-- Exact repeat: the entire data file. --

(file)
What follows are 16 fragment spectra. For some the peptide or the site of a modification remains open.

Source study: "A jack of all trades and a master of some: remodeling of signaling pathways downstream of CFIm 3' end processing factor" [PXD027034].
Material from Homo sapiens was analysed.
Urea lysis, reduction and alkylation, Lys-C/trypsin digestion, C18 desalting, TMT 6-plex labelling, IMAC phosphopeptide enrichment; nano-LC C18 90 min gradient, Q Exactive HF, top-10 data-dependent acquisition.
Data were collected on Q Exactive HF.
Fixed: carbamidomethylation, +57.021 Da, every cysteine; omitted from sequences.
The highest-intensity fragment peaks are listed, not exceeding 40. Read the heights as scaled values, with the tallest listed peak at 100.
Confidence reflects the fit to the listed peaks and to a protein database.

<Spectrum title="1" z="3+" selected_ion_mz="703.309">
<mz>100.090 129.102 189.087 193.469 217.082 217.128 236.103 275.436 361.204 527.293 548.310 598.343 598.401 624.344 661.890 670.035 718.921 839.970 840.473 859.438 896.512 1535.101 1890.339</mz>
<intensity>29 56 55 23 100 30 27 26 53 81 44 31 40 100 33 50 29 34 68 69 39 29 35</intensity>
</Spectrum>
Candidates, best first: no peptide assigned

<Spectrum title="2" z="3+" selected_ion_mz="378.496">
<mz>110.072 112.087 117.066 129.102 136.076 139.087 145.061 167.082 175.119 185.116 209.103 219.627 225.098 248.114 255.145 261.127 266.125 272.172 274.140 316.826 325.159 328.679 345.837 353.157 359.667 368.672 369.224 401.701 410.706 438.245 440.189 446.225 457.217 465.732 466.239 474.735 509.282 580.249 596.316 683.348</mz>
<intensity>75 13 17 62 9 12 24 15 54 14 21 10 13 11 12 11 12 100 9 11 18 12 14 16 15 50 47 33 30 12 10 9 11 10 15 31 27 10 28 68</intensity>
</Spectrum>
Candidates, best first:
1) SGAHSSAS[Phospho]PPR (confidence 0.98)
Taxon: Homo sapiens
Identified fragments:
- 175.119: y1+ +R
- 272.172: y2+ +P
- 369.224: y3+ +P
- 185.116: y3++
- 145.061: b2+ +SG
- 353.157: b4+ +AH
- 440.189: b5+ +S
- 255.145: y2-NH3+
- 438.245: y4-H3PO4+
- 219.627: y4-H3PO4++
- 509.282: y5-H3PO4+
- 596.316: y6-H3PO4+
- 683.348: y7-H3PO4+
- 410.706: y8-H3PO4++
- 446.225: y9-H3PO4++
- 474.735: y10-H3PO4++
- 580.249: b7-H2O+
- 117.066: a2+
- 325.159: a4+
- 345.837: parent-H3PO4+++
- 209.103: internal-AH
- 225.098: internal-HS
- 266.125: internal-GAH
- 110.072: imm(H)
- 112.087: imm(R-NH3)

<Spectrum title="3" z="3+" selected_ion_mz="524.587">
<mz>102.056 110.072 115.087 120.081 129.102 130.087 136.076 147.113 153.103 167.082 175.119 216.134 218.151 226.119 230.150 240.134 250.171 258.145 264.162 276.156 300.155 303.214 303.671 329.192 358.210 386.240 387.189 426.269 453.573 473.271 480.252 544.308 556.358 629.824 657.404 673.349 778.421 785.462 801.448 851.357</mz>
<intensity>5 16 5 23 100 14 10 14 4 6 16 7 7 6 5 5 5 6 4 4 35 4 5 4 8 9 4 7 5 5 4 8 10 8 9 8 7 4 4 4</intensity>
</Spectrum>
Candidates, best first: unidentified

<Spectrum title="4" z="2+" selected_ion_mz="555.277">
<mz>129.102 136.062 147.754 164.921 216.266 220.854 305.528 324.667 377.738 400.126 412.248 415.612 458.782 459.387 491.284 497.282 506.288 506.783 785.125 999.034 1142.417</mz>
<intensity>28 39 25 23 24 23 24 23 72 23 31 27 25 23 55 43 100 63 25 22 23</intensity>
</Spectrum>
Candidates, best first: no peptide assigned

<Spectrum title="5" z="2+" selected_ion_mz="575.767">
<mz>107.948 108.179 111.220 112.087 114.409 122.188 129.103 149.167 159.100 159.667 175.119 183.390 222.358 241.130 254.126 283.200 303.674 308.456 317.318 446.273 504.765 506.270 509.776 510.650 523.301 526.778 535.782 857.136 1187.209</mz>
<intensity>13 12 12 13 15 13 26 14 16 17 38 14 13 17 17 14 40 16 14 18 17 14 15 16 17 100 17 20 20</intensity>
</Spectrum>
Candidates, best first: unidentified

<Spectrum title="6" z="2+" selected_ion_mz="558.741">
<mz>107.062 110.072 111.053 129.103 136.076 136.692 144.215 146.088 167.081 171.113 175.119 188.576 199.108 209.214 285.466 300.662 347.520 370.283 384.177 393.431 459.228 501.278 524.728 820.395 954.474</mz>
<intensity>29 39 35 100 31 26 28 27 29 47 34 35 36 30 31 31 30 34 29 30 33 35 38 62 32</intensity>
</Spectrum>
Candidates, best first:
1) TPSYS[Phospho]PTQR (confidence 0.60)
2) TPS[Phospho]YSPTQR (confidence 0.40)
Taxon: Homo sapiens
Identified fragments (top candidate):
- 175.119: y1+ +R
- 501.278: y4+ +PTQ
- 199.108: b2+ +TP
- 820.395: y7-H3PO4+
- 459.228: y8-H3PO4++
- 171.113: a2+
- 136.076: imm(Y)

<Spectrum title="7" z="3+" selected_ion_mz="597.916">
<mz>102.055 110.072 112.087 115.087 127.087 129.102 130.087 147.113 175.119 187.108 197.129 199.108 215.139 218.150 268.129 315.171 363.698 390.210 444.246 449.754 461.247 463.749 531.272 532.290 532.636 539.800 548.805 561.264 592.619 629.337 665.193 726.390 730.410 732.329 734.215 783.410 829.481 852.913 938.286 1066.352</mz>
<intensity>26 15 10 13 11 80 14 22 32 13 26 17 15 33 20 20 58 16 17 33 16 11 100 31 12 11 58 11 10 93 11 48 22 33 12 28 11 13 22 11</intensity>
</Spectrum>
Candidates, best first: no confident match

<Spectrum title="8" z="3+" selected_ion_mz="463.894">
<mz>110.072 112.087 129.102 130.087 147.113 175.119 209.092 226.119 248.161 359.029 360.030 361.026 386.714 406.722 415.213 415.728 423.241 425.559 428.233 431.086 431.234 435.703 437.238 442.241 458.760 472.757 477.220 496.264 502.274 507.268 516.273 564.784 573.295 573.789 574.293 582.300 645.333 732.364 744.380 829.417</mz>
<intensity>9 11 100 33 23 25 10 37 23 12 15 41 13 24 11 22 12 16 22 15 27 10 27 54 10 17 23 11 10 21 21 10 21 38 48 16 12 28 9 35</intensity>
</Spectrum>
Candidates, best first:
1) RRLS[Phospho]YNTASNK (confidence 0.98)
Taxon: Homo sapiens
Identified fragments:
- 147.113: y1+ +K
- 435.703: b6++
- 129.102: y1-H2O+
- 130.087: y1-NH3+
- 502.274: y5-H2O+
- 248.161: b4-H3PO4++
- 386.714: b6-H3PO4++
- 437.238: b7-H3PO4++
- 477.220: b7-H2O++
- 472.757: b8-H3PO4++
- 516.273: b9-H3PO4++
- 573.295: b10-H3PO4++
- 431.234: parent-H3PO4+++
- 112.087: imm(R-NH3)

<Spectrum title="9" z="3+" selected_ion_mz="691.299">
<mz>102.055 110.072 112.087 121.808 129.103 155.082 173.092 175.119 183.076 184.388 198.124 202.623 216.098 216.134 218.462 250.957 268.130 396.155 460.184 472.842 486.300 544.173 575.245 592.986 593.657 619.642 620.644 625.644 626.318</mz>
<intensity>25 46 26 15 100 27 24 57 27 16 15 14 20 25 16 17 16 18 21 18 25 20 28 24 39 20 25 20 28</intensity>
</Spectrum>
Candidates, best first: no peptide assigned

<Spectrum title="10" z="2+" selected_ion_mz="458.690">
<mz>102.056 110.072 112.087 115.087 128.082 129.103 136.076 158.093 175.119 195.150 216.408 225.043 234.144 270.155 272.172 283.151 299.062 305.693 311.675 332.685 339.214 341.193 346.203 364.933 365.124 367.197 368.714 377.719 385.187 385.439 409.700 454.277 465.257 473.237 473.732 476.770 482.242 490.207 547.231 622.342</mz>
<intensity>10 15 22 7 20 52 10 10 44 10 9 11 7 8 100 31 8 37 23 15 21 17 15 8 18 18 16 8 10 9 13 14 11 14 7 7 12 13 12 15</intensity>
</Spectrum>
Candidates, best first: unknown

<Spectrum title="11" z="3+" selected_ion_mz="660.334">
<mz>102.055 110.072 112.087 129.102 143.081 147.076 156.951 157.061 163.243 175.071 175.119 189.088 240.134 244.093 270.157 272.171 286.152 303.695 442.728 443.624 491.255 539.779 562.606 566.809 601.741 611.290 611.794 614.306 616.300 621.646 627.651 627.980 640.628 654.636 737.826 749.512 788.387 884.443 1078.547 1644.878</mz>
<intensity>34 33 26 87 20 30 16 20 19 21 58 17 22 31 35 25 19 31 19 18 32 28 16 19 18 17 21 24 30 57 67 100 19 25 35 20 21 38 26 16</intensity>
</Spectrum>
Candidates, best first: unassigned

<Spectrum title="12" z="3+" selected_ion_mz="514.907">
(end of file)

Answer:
What follows are 16 fragment spectra. For some the peptide or the site of a modification remains open.

Source study: "A jack of all trades and a master of some: remodeling of signaling pathways downstream of CFIm 3' end processing factor" [PXD027034].
Material from Homo sapiens was analysed.
Urea lysis, reduction and alkylation, Lys-C/trypsin digestion, C18 desalting, TMT 6-plex labelling, IMAC phosphopeptide enrichment; nano-LC C18 90 min gradient, Q Exactive HF, top-10 data-dependent acquisition.
Data were collected on Q Exactive HF.
Fixed: carbamidomethylation, +57.021 Da, every cysteine; omitted from sequences.
The highest-intensity fragment peaks are listed, not exceeding 40. Read the heights as scaled values, with the tallest listed peak at 100.
Confidence reflects the fit to the listed peaks and to a protein database.

<Spectrum title="1" z="3+" selected_ion_mz="703.309">
<mz>100.090 129.102 189.087 193.469 217.082 217.128 236.103 275.436 361.204 527.293 548.310 598.343 598.401 624.344 661.890 670.035 718.921 839.970 840.473 859.438 896.512 1535.101 1890.339</mz>
<intensity>29 56 55 23 100 30 27 26 53 81 44 31 40 100 33 50 29 34 68 69 39 29 35</intensity>
</Spectrum>
Candidates, best first: no peptide assigned

<Spectrum title="2" z="3+" selected_ion_mz="378.496">
<mz>110.072 112.087 117.066 129.102 136.076 139.087 145.061 167.082 175.119 185.116 209.103 219.627 225.098 248.114 255.145 261.127 266.125 272.172 274.140 316.826 325.159 328.679 345.837 353.157 359.667 368.672 369.224 401.701 410.706 438.245 440.189 446.225 457.217 465.732 466.239 474.735 509.282 580.249 596.316 683.348</mz>
<intensity>75 13 17 62 9 12 24 15 54 14 21 10 13 11 12 11 12 100 9 11 18 12 14 16 15 50 47 33 30 12 10 9 11 10 15 31 27 10 28 68</intensity>
</Spectrum>
Candidates, best first:
1) SGAHSSAS[Phospho]PPR (confidence 0.98)
Taxon: Homo sapiens
Identified fragments:
- 175.119: y1+ +R
- 272.172: y2+ +P
- 369.224: y3+ +P
- 185.116: y3++
- 145.061: b2+ +SG
- 353.157: b4+ +AH
- 440.189: b5+ +S
- 255.145: y2-NH3+
- 438.245: y4-H3PO4+
- 219.627: y4-H3PO4++
- 509.282: y5-H3PO4+
- 596.316: y6-H3PO4+
- 683.348: y7-H3PO4+
- 410.706: y8-H3PO4++
- 446.225: y9-H3PO4++
- 474.735: y10-H3PO4++
- 580.249: b7-H2O+
- 117.066: a2+
- 325.159: a4+
- 345.837: parent-H3PO4+++
- 209.103: internal-AH
- 225.098: internal-HS
- 266.125: internal-GAH
- 110.072: imm(H)
- 112.087: imm(R-NH3)

<Spectrum title="3" z="3+" selected_ion_mz="524.587">
<mz>102.056 110.072 115.087 120.081 129.102 130.087 136.076 147.113 153.103 167.082 175.119 216.134 218.151 226.119 230.150 240.134 250.171 258.145 264.162 276.156 300.155 303.214 303.671 329.192 358.210 386.240 387.189 426.269 453.573 473.271 480.252 544.308 556.358 629.824 657.404 673.349 778.421 785.462 801.448 851.357</mz>
<intensity>5 16 5 23 100 14 10 14 4 6 16 7 7 6 5 5 5 6 4 4 35 4 5 4 8 9 4 7 5 5 4 8 10 8 9 8 7 4 4 4</intensity>
</Spectrum>
Candidates, best first: unidentified

<Spectrum title="4" z="2+" selected_ion_mz="555.277">
<mz>129.102 136.062 147.754 164.921 216.266 220.854 305.528 324.667 377.738 400.126 412.248 415.612 458.782 459.387 491.284 497.282 506.288 506.783 785.125 999.034 1142.417</mz>
<intensity>28 39 25 23 24 23 24 23 72 23 31 27 25 23 55 43 100 63 25 22 23</intensity>
</Spectrum>
Candidates, best first: no peptide assigned

<Spectrum title="5" z="2+" selected_ion_mz="575.767">
<mz>107.948 108.179 111.220 112.087 114.409 122.188 129.103 149.167 159.100 159.667 175.119 183.390 222.358 241.130 254.126 283.200 303.674 308.456 317.318 446.273 504.765 506.270 509.776 510.650 523.301 526.778 535.782 857.136 1187.209</mz>
<intensity>13 12 12 13 15 13 26 14 16 17 38 14 13 17 17 14 40 16 14 18 17 14 15 16 17 100 17 20 20</intensity>
</Spectrum>
Candidates, best first: unidentified

<Spectrum title="6" z="2+" selected_ion_mz="558.741">
<mz>107.062 110.072 111.053 129.103 136.076 136.692 144.215 146.088 167.081 171.113 175.119 188.576 199.108 209.214 285.466 300.662 347.520 370.283 384.177 393.431 459.228 501.278 524.728 820.395 954.474</mz>
<intensity>29 39 35 100 31 26 28 27 29 47 34 35 36 30 31 31 30 34 29 30 33 35 38 62 32</intensity>
</Spectrum>
Candidates, best first:
1) TPSYS[Phospho]PTQR (confidence 0.60)
2) TPS[Phospho]YSPTQR (confidence 0.40)
Taxon: Homo sapiens
Identified fragments (top candidate):
- 175.119: y1+ +R
- 501.278: y4+ +PTQ
- 199.108: b2+ +TP
- 820.395: y7-H3PO4+
- 459.228: y8-H3PO4++
- 171.113: a2+
- 136.076: imm(Y)

<Spectrum title="7" z="3+" selected_ion_mz="597.916">
<mz>102.055 110.072 112.087 115.087 127.087 129.102 130.087 147.113 175.119 187.108 197.129 199.108 215.139 218.150 268.129 315.171 363.698 390.210 444.246 449.754 461.247 463.749 531.272 532.290 532.636 539.800 548.805 561.264 592.619 629.337 665.193 726.390 730.410 732.329 734.215 783.410 829.481 852.913 938.286 1066.352</mz>
<intensity>26 15 10 13 11 80 14 22 32 13 26 17 15 33 20 20 58 16 17 33 16 11 100 31 12 11 58 11 10 93 11 48 22 33 12 28 11 13 22 11</intensity>
</Spectrum>
Candidates, best first: no confident match

<Spectrum title="8" z="3+" selected_ion_mz="463.894">
<mz>110.072 112.087 129.102 130.087 147.113 175.119 209.092 226.119 248.161 359.029 360.030 361.026 386.714 406.722 415.213 415.728 423.241 425.559 428.233 431.086 431.234 435.703 437.238 442.241 458.760 472.757 477.220 496.264 502.274 507.268 516.273 564.784 573.295 573.789 574.293 582.300 645.333 732.364 744.380 829.417</mz>
<intensity>9 11 100 33 23 25 10 37 23 12 15 41 13 24 11 22 12 16 22 15 27 10 27 54 10 17 23 11 10 21 21 10 21 38 48 16 12 28 9 35</intensity>
</Spectrum>
Candidates, best first:
1) RRLS[Phospho]YNTASNK (confidence 0.98)
Taxon: Homo sapiens
Identified fragments:
- 147.113: y1+ +K
- 435.703: b6++
- 129.102: y1-H2O+
- 130.087: y1-NH3+
- 502.274: y5-H2O+
- 248.161: b4-H3PO4++
- 386.714: b6-H3PO4++
- 437.238: b7-H3PO4++
- 477.220: b7-H2O++
- 472.757: b8-H3PO4++
- 516.273: b9-H3PO4++
- 573.295: b10-H3PO4++
- 431.234: parent-H3PO4+++
- 112.087: imm(R-NH3)

<Spectrum title="9" z="3+" selected_ion_mz="691.299">
<mz>102.055 110.072 112.087 121.808 129.103 155.082 173.092 175.119 183.076 184.388 198.124 202.623 216.098 216.134 218.462 250.957 268.130 396.155 460.184 472.842 486.300 544.173 575.245 592.986 593.657 619.642 620.644 625.644 626.318</mz>
<intensity>25 46 26 15 100 27 24 57 27 16 15 14 20 25 16 17 16 18 21 18 25 20 28 24 39 20 25 20 28</intensity>
</Spectrum>
Candidates, best first: no peptide assigned

<Spectrum title="10" z="2+" selected_ion_mz="458.690">
<mz>102.056 110.072 112.087 115.087 128.082 129.103 136.076 158.093 175.119 195.150 216.408 225.043 234.144 270.155 272.172 283.151 299.062 305.693 311.675 332.685 339.214 341.193 346.203 364.933 365.124 367.197 368.714 377.719 385.187 385.439 409.700 454.277 465.257 473.237 473.732 476.770 482.242 490.207 547.231 622.342</mz>
<intensity>10 15 22 7 20 52 10 10 44 10 9 11 7 8 100 31 8 37 23 15 21 17 15 8 18 18 16 8 10 9 13 14 11 14 7 7 12 13 12 15</intensity>
</Spectrum>
Candidates, best first: unknown

<Spectrum title="11" z="3+" selected_ion_mz="660.334">
<mz>102.055 110.072 112.087 129.102 143.081 147.076 156.951 157.061 163.243 175.071 175.119 189.088 240.134 244.093 270.157 272.171 286.152 303.695 442.728 443.624 491.255 539.779 562.606 566.809 601.741 611.290 611.794 614.306 616.300 621.646 627.651 627.980 640.628 654.636 737.826 749.512 788.387 884.443 1078.547 1644.878</mz>
<intensity>34 33 26 87 20 30 16 20 19 21 58 17 22 31 35 25 19 31 19 18 32 28 16 19 18 17 21 24 30 57 67 100 19 25 35 20 21 38 26 16</intensity>
</Spectrum>
Candidates, best first: unassigned

<Spectrum title="12" z="3+" selected_ion_mz="514.907">